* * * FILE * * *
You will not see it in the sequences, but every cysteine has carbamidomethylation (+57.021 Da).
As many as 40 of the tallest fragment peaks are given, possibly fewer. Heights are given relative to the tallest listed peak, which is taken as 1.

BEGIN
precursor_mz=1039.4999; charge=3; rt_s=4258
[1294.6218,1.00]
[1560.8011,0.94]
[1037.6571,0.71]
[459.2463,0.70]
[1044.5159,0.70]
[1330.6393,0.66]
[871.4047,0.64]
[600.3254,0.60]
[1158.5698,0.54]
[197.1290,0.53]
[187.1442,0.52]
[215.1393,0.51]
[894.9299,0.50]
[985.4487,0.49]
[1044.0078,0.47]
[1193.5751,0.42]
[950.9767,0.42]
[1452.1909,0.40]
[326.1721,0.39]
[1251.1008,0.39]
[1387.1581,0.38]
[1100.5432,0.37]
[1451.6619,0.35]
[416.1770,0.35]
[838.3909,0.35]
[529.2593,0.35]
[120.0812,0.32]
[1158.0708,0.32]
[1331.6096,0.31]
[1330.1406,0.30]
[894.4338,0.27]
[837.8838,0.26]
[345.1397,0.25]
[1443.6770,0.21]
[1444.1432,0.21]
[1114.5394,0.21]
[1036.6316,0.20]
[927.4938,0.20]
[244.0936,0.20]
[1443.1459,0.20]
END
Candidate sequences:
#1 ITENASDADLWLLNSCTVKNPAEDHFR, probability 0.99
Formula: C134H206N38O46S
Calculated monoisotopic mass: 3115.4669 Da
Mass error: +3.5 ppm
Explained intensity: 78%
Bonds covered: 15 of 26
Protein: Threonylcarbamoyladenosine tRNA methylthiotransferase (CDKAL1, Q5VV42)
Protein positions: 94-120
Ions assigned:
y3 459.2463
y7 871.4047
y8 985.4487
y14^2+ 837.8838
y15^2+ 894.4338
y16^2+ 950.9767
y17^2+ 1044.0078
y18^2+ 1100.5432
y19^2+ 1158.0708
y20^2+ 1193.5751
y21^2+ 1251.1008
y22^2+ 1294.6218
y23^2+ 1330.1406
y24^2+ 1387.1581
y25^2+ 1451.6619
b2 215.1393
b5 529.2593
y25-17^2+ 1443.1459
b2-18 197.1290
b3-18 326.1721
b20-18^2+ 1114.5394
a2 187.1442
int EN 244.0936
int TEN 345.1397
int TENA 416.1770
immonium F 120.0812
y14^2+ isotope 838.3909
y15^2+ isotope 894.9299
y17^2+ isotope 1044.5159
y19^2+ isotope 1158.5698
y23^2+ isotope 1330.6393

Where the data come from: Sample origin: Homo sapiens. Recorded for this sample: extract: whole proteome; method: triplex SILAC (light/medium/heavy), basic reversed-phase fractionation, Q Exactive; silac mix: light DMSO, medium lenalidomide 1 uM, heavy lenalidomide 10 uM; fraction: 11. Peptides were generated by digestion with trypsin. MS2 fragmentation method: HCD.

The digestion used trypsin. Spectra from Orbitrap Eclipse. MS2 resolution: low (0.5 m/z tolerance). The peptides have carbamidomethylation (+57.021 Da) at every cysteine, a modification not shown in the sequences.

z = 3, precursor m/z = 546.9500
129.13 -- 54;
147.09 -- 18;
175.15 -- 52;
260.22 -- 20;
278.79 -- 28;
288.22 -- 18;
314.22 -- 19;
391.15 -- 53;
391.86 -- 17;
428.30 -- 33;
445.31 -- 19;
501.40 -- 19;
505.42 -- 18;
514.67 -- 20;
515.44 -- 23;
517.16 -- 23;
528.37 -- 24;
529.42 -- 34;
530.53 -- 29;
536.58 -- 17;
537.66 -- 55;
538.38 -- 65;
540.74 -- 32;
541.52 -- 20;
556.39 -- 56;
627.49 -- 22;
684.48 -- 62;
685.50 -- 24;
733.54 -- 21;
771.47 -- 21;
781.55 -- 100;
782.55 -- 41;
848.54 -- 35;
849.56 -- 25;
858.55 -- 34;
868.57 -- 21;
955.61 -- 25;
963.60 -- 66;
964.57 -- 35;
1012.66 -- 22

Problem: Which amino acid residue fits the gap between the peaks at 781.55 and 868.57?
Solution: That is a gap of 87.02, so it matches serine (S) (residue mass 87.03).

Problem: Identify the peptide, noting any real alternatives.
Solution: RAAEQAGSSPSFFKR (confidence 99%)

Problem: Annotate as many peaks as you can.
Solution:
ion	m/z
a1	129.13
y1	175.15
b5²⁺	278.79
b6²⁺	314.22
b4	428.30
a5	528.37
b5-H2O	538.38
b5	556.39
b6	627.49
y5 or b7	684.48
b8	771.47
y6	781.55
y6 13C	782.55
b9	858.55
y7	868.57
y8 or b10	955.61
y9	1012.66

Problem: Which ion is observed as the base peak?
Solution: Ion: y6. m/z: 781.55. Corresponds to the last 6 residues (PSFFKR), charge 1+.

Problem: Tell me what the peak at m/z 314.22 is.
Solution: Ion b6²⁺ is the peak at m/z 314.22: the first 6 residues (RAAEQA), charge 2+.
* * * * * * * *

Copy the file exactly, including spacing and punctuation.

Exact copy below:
You will not see it in the sequences, but every cysteine has carbamidomethylation (+57.021 Da).
As many as 40 of the tallest fragment peaks are given, possibly fewer. Heights are given relative to the tallest listed peak, which is taken as 1.

BEGIN
precursor_mz=1039.4999; charge=3; rt_s=4258
[1294.6218,1.00]
[1560.8011,0.94]
[1037.6571,0.71]
[459.2463,0.70]
[1044.5159,0.70]
[1330.6393,0.66]
[871.4047,0.64]
[600.3254,0.60]
[1158.5698,0.54]
[197.1290,0.53]
[187.1442,0.52]
[215.1393,0.51]
[894.9299,0.50]
[985.4487,0.49]
[1044.0078,0.47]
[1193.5751,0.42]
[950.9767,0.42]
[1452.1909,0.40]
[326.1721,0.39]
[1251.1008,0.39]
[1387.1581,0.38]
[1100.5432,0.37]
[1451.6619,0.35]
[416.1770,0.35]
[838.3909,0.35]
[529.2593,0.35]
[120.0812,0.32]
[1158.0708,0.32]
[1331.6096,0.31]
[1330.1406,0.30]
[894.4338,0.27]
[837.8838,0.26]
[345.1397,0.25]
[1443.6770,0.21]
[1444.1432,0.21]
[1114.5394,0.21]
[1036.6316,0.20]
[927.4938,0.20]
[244.0936,0.20]
[1443.1459,0.20]
END
Candidate sequences:
#1 ITENASDADLWLLNSCTVKNPAEDHFR, probability 0.99
Formula: C134H206N38O46S
Calculated monoisotopic mass: 3115.4669 Da
Mass error: +3.5 ppm
Explained intensity: 78%
Bonds covered: 15 of 26
Protein: Threonylcarbamoyladenosine tRNA methylthiotransferase (CDKAL1, Q5VV42)
Protein positions: 94-120
Ions assigned:
y3 459.2463
y7 871.4047
y8 985.4487
y14^2+ 837.8838
y15^2+ 894.4338
y16^2+ 950.9767
y17^2+ 1044.0078
y18^2+ 1100.5432
y19^2+ 1158.0708
y20^2+ 1193.5751
y21^2+ 1251.1008
y22^2+ 1294.6218
y23^2+ 1330.1406
y24^2+ 1387.1581
y25^2+ 1451.6619
b2 215.1393
b5 529.2593
y25-17^2+ 1443.1459
b2-18 197.1290
b3-18 326.1721
b20-18^2+ 1114.5394
a2 187.1442
int EN 244.0936
int TEN 345.1397
int TENA 416.1770
immonium F 120.0812
y14^2+ isotope 838.3909
y15^2+ isotope 894.9299
y17^2+ isotope 1044.5159
y19^2+ isotope 1158.5698
y23^2+ isotope 1330.6393

Where the data come from: Sample origin: Homo sapiens. Recorded for this sample: extract: whole proteome; method: triplex SILAC (light/medium/heavy), basic reversed-phase fractionation, Q Exactive; silac mix: light DMSO, medium lenalidomide 1 uM, heavy lenalidomide 10 uM; fraction: 11. Peptides were generated by digestion with trypsin. MS2 fragmentation method: HCD.

The digestion used trypsin. Spectra from Orbitrap Eclipse. MS2 resolution: low (0.5 m/z tolerance). The peptides have carbamidomethylation (+57.021 Da) at every cysteine, a modification not shown in the sequences.

z = 3, precursor m/z = 546.9500
129.13 -- 54;
147.09 -- 18;
175.15 -- 52;
260.22 -- 20;
278.79 -- 28;
288.22 -- 18;
314.22 -- 19;
391.15 -- 53;
391.86 -- 17;
428.30 -- 33;
445.31 -- 19;
501.40 -- 19;
505.42 -- 18;
514.67 -- 20;
515.44 -- 23;
517.16 -- 23;
528.37 -- 24;
529.42 -- 34;
530.53 -- 29;
536.58 -- 17;
537.66 -- 55;
538.38 -- 65;
540.74 -- 32;
541.52 -- 20;
556.39 -- 56;
627.49 -- 22;
684.48 -- 62;
685.50 -- 24;
733.54 -- 21;
771.47 -- 21;
781.55 -- 100;
782.55 -- 41;
848.54 -- 35;
849.56 -- 25;
858.55 -- 34;
868.57 -- 21;
955.61 -- 25;
963.60 -- 66;
964.57 -- 35;
1012.66 -- 22

Problem: Which amino acid residue fits the gap between the peaks at 781.55 and 868.57?
Solution: That is a gap of 87.02, so it matches serine (S) (residue mass 87.03).

Problem: Identify the peptide, noting any real alternatives.
Solution: RAAEQAGSSPSFFKR (confidence 99%)

Problem: Annotate as many peaks as you can.
Solution:
ion	m/z
a1	129.13
y1	175.15
b5²⁺	278.79
b6²⁺	314.22
b4	428.30
a5	528.37
b5-H2O	538.38
b5	556.39
b6	627.49
y5 or b7	684.48
b8	771.47
y6	781.55
y6 13C	782.55
b9	858.55
y7	868.57
y8 or b10	955.61
y9	1012.66

Problem: Which ion is observed as the base peak?
Solution: Ion: y6. m/z: 781.55. Corresponds to the last 6 residues (PSFFKR), charge 1+.

Problem: Tell me what the peak at m/z 314.22 is.
Solution: Ion b6²⁺ is the peak at m/z 314.22: the first 6 residues (RAAEQA), charge 2+.